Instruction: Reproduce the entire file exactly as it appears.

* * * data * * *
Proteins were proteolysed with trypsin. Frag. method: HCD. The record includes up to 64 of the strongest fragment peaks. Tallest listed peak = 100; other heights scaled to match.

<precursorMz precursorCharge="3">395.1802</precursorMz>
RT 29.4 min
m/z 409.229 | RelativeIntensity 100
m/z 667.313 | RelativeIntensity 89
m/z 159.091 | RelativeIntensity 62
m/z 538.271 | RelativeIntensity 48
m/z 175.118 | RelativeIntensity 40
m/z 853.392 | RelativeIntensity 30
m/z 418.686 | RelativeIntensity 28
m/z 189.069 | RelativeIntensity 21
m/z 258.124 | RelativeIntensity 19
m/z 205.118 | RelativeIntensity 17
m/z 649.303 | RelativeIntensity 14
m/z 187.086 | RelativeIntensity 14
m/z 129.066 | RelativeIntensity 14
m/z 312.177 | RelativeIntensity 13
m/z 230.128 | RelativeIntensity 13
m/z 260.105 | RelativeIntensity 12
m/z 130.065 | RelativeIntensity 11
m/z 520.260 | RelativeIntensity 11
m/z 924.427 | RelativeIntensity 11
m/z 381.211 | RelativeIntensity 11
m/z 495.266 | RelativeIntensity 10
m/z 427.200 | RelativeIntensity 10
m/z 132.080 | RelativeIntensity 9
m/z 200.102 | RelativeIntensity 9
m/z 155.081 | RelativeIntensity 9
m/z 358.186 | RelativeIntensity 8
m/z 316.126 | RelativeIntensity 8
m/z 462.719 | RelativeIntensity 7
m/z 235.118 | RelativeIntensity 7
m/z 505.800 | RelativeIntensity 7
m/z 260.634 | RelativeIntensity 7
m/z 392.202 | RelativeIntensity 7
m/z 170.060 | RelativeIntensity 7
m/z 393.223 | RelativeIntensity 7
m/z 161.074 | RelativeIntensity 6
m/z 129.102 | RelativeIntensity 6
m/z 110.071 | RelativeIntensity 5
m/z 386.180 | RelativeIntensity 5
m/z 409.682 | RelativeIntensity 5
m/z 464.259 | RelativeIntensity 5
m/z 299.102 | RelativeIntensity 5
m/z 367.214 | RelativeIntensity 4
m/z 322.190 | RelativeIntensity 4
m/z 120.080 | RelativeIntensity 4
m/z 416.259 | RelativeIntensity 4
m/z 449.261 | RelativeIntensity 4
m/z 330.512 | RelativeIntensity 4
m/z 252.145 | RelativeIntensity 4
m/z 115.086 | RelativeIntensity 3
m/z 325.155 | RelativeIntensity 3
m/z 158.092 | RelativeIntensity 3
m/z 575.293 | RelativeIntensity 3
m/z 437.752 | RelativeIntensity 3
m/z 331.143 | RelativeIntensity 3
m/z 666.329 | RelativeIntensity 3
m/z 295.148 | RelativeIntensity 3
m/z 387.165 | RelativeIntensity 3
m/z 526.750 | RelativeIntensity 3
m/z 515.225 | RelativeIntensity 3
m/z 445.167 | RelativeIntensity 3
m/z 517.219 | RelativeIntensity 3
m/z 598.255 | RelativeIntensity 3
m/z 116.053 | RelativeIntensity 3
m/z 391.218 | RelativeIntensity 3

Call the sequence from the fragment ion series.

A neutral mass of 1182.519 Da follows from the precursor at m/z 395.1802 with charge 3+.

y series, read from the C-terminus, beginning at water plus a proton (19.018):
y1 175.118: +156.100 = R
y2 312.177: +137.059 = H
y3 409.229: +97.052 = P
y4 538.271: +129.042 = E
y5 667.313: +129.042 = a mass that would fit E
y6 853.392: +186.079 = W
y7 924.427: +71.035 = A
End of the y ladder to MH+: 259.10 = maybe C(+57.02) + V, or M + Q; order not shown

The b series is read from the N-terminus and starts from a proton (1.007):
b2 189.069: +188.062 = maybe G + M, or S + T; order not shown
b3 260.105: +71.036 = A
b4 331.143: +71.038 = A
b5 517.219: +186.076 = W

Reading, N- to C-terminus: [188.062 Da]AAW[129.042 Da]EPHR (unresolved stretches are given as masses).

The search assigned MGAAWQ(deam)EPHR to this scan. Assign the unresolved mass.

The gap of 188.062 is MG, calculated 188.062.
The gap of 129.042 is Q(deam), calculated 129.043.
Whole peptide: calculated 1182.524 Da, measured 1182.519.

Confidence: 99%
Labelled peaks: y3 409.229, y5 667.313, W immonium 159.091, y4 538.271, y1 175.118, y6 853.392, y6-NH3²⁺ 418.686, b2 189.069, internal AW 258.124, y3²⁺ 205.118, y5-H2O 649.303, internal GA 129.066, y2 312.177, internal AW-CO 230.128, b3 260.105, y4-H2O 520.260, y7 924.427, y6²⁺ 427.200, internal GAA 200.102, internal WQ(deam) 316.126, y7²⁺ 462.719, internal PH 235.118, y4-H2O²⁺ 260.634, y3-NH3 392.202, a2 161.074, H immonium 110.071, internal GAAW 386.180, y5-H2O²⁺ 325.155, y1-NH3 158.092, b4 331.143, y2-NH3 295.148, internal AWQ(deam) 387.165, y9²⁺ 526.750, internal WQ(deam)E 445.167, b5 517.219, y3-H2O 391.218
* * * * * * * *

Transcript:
Proteins were proteolysed with trypsin. Frag. method: HCD. The record includes up to 64 of the strongest fragment peaks. Tallest listed peak = 100; other heights scaled to match.

<precursorMz precursorCharge="3">395.1802</precursorMz>
RT 29.4 min
m/z 409.229 | RelativeIntensity 100
m/z 667.313 | RelativeIntensity 89
m/z 159.091 | RelativeIntensity 62
m/z 538.271 | RelativeIntensity 48
m/z 175.118 | RelativeIntensity 40
m/z 853.392 | RelativeIntensity 30
m/z 418.686 | RelativeIntensity 28
m/z 189.069 | RelativeIntensity 21
m/z 258.124 | RelativeIntensity 19
m/z 205.118 | RelativeIntensity 17
m/z 649.303 | RelativeIntensity 14
m/z 187.086 | RelativeIntensity 14
m/z 129.066 | RelativeIntensity 14
m/z 312.177 | RelativeIntensity 13
m/z 230.128 | RelativeIntensity 13
m/z 260.105 | RelativeIntensity 12
m/z 130.065 | RelativeIntensity 11
m/z 520.260 | RelativeIntensity 11
m/z 924.427 | RelativeIntensity 11
m/z 381.211 | RelativeIntensity 11
m/z 495.266 | RelativeIntensity 10
m/z 427.200 | RelativeIntensity 10
m/z 132.080 | RelativeIntensity 9
m/z 200.102 | RelativeIntensity 9
m/z 155.081 | RelativeIntensity 9
m/z 358.186 | RelativeIntensity 8
m/z 316.126 | RelativeIntensity 8
m/z 462.719 | RelativeIntensity 7
m/z 235.118 | RelativeIntensity 7
m/z 505.800 | RelativeIntensity 7
m/z 260.634 | RelativeIntensity 7
m/z 392.202 | RelativeIntensity 7
m/z 170.060 | RelativeIntensity 7
m/z 393.223 | RelativeIntensity 7
m/z 161.074 | RelativeIntensity 6
m/z 129.102 | RelativeIntensity 6
m/z 110.071 | RelativeIntensity 5
m/z 386.180 | RelativeIntensity 5
m/z 409.682 | RelativeIntensity 5
m/z 464.259 | RelativeIntensity 5
m/z 299.102 | RelativeIntensity 5
m/z 367.214 | RelativeIntensity 4
m/z 322.190 | RelativeIntensity 4
m/z 120.080 | RelativeIntensity 4
m/z 416.259 | RelativeIntensity 4
m/z 449.261 | RelativeIntensity 4
m/z 330.512 | RelativeIntensity 4
m/z 252.145 | RelativeIntensity 4
m/z 115.086 | RelativeIntensity 3
m/z 325.155 | RelativeIntensity 3
m/z 158.092 | RelativeIntensity 3
m/z 575.293 | RelativeIntensity 3
m/z 437.752 | RelativeIntensity 3
m/z 331.143 | RelativeIntensity 3
m/z 666.329 | RelativeIntensity 3
m/z 295.148 | RelativeIntensity 3
m/z 387.165 | RelativeIntensity 3
m/z 526.750 | RelativeIntensity 3
m/z 515.225 | RelativeIntensity 3
m/z 445.167 | RelativeIntensity 3
m/z 517.219 | RelativeIntensity 3
m/z 598.255 | RelativeIntensity 3
m/z 116.053 | RelativeIntensity 3
m/z 391.218 | RelativeIntensity 3

Call the sequence from the fragment ion series.

A neutral mass of 1182.519 Da follows from the precursor at m/z 395.1802 with charge 3+.

y series, read from the C-terminus, beginning at water plus a proton (19.018):
y1 175.118: +156.100 = R
y2 312.177: +137.059 = H
y3 409.229: +97.052 = P
y4 538.271: +129.042 = E
y5 667.313: +129.042 = a mass that would fit E
y6 853.392: +186.079 = W
y7 924.427: +71.035 = A
End of the y ladder to MH+: 259.10 = maybe C(+57.02) + V, or M + Q; order not shown

The b series is read from the N-terminus and starts from a proton (1.007):
b2 189.069: +188.062 = maybe G + M, or S + T; order not shown
b3 260.105: +71.036 = A
b4 331.143: +71.038 = A
b5 517.219: +186.076 = W

Reading, N- to C-terminus: [188.062 Da]AAW[129.042 Da]EPHR (unresolved stretches are given as masses).

The search assigned MGAAWQ(deam)EPHR to this scan. Assign the unresolved mass.

The gap of 188.062 is MG, calculated 188.062.
The gap of 129.042 is Q(deam), calculated 129.043.
Whole peptide: calculated 1182.524 Da, measured 1182.519.

Confidence: 99%
Labelled peaks: y3 409.229, y5 667.313, W immonium 159.091, y4 538.271, y1 175.118, y6 853.392, y6-NH3²⁺ 418.686, b2 189.069, internal AW 258.124, y3²⁺ 205.118, y5-H2O 649.303, internal GA 129.066, y2 312.177, internal AW-CO 230.128, b3 260.105, y4-H2O 520.260, y7 924.427, y6²⁺ 427.200, internal GAA 200.102, internal WQ(deam) 316.126, y7²⁺ 462.719, internal PH 235.118, y4-H2O²⁺ 260.634, y3-NH3 392.202, a2 161.074, H immonium 110.071, internal GAAW 386.180, y5-H2O²⁺ 325.155, y1-NH3 158.092, b4 331.143, y2-NH3 295.148, internal AWQ(deam) 387.165, y9²⁺ 526.750, internal WQ(deam)E 445.167, b5 517.219, y3-H2O 391.218